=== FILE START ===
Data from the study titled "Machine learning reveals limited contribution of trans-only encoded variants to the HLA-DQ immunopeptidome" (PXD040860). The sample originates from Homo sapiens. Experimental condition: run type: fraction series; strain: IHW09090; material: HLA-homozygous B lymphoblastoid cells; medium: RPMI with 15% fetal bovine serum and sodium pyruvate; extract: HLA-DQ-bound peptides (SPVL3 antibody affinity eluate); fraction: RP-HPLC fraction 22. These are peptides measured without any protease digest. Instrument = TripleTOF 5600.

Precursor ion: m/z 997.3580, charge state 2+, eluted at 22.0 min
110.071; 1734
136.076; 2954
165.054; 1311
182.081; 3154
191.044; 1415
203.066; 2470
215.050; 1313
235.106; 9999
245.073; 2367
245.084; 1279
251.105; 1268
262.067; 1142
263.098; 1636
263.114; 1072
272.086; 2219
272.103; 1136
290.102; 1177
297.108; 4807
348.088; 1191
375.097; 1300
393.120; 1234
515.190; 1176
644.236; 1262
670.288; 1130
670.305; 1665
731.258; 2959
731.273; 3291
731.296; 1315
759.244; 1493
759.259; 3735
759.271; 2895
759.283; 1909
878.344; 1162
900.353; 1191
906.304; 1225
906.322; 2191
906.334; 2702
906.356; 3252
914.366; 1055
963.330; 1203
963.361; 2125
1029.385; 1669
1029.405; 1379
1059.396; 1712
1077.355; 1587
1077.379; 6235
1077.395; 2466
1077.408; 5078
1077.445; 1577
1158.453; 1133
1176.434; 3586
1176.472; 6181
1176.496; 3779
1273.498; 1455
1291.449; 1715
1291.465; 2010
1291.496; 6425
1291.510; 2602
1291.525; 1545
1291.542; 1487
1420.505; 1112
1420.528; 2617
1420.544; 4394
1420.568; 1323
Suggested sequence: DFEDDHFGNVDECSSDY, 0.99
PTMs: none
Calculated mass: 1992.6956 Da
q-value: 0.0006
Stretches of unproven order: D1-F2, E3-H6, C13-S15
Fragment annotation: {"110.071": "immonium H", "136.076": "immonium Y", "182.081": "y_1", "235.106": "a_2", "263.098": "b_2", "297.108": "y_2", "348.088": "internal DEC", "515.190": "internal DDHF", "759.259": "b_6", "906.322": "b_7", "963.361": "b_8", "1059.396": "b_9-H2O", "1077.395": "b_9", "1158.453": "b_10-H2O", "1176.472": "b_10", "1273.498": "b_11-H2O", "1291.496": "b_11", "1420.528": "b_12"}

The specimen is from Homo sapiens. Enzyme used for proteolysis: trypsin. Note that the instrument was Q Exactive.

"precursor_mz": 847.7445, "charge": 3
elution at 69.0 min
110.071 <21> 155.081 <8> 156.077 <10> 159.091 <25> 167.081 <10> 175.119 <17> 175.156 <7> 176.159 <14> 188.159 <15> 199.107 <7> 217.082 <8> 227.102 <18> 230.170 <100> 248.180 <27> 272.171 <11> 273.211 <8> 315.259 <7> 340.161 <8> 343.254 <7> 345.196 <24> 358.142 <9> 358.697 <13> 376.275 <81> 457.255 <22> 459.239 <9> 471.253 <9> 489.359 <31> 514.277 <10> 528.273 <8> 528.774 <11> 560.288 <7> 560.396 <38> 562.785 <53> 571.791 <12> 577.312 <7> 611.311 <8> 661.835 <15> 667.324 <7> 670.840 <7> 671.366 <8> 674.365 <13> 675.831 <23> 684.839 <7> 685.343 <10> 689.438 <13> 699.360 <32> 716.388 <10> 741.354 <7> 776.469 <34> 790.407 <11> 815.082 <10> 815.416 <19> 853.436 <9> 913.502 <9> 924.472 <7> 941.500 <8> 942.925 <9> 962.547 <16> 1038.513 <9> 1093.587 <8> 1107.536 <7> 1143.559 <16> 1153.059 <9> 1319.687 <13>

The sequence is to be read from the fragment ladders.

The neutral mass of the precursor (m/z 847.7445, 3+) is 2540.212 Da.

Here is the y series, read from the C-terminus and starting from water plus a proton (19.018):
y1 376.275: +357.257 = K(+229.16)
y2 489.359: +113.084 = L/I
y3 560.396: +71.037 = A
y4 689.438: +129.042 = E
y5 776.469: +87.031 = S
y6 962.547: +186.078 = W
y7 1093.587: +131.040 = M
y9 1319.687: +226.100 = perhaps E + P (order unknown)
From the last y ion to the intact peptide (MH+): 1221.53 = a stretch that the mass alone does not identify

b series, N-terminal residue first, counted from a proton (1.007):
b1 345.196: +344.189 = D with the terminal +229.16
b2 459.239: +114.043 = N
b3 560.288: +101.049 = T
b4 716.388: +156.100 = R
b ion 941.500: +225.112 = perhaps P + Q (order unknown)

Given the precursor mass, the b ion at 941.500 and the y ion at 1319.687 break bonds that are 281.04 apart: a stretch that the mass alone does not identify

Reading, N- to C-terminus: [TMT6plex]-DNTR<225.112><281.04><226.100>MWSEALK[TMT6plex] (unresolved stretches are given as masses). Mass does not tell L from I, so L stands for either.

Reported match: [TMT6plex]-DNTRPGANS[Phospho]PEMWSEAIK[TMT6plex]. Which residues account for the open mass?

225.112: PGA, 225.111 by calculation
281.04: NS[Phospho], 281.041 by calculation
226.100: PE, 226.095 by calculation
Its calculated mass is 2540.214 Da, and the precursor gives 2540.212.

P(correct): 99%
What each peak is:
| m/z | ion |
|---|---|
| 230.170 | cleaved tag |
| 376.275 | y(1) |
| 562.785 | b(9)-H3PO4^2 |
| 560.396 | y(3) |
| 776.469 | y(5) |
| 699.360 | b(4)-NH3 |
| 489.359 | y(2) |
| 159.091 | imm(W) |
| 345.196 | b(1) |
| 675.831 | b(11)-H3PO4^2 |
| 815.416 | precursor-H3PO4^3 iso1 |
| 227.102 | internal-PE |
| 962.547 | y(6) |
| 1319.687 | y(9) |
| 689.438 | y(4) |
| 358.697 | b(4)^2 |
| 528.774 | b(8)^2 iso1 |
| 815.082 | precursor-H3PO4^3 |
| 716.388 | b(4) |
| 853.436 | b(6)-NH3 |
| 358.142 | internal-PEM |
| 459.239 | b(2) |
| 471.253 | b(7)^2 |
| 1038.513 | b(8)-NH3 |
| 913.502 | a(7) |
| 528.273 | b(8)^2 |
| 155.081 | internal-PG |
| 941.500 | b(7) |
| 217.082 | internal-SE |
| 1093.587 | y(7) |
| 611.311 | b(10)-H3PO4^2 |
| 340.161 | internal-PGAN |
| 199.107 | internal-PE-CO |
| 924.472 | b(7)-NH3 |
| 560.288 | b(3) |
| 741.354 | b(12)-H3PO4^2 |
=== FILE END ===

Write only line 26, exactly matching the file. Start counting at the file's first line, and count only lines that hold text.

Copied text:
670.288; 1130